'/>"/>

Contact: Patrick Regan
patrick.regan@tum.de
49-016-242-79876
Technische Universitaet Muenchen
Source:Eurekalert

Related biology news :

1. How chewing gum or a shed hair can let strangers read your Book of Life
2. Immunohistochemistry effectively detects ALK rearrangement
3. Stem cell study could aid quest to combat range of diseases
4. Wireless, implanted sensor broadens range of brain research
5. Strange phallus-shaped creature provides crucial missing link
6. A European invader outcompetes Canadian plants even outside its usual temperature range
7. Wake Forest Innovations Launches New Dot-Com Companies Offering Industry and Business Easy Access to Broad Range of Scientific Services
8. March of the pathogens: Parasite metabolism can foretell disease ranges under climate change
9. FASEB SRC announces conference registration open for: Genetic Recombination & Genome Rearrangements
10. Climate change projected to alter Indiana bat maternity range
11. Study shows immunohistochemistry is reliable screening tool for ALK rearrangement
Post Your Comments:
*Name:
*Comment:
*Email:
(Date:4/5/2017)... -- Today HYPR Corp. , leading innovator in ... the HYPR platform is officially FIDO® Certified . ... that empowers biometric authentication across Fortune 500 enterprises and ... 15 million users across the financial services industry, however ... suites and physical access represent a growing portion of ...
(Date:3/30/2017)... HONG KONG , March 30, 2017 ... developed a system for three-dimensional (3D) fingerprint identification by adopting ground ... technology into a new realm of speed and accuracy for use ... applications at an affordable cost. ... ...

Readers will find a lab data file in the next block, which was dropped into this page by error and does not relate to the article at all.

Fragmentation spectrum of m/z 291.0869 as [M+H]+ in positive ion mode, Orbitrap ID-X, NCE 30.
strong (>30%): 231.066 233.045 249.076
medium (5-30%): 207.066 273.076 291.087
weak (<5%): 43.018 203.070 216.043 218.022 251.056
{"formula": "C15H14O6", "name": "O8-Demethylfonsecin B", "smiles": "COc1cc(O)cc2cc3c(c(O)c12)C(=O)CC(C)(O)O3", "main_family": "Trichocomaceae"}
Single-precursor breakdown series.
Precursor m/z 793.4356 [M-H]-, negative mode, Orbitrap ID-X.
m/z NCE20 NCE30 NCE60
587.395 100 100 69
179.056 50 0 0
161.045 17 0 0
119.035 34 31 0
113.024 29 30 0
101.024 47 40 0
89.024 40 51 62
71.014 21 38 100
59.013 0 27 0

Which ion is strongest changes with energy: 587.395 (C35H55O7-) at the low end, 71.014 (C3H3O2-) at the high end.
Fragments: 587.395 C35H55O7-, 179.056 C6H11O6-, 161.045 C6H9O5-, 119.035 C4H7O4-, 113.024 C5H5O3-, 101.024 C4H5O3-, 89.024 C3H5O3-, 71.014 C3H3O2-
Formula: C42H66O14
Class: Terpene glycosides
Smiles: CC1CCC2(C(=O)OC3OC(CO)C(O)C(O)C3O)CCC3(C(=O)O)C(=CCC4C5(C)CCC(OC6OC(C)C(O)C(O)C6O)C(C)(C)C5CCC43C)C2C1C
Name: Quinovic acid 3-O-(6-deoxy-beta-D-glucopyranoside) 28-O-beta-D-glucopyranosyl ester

(Date:3/24/2017)... The Controller General of Immigration from Maldives Mr. Mohamed Anwar ... the prestigious international IAIR Award for the most innovative high security ePassport ... ... Maldives Immigration Controller General, Mr. ... on the right) have received the IAIR award for the "Most innovative ...
Breaking Biology News(10 mins):
(Date:10/10/2017)... , ... October 10, 2017 , ... Dr. Bob Harman, ... his local San Diego Rotary Club. The event entitled “Stem Cells ... and had 300+ attendees. Dr. Harman, DVM, MPVM was joined by two human ...
(Date:10/10/2017)... PA (PRWEB) , ... October 10, 2017 , ... ... year’s recipients of 13 prestigious awards honoring scientists who have ... presented in a scheduled symposium during Pittcon 2018, the world’s leading conference and ...
(Date:10/9/2017)... ... October 09, 2017 , ... The Giving Tree Wellness Center ... the needs of consumers who are incorporating medical marijuana into their wellness and ... , As operators of two successful Valley dispensaries, The Giving Tree’s two founders, ...
(Date:10/7/2017)... 6, 2017  The 2017 Nobel Prize in ... Jacques Dubochet, Joachim Frank and ... cryo-electron microscopy (cryo-EM) have helped to broaden ... biology community. The winners worked with systems manufactured ... produce highly resolved, three-dimensional images of protein structures ...
Breaking Biology Technology: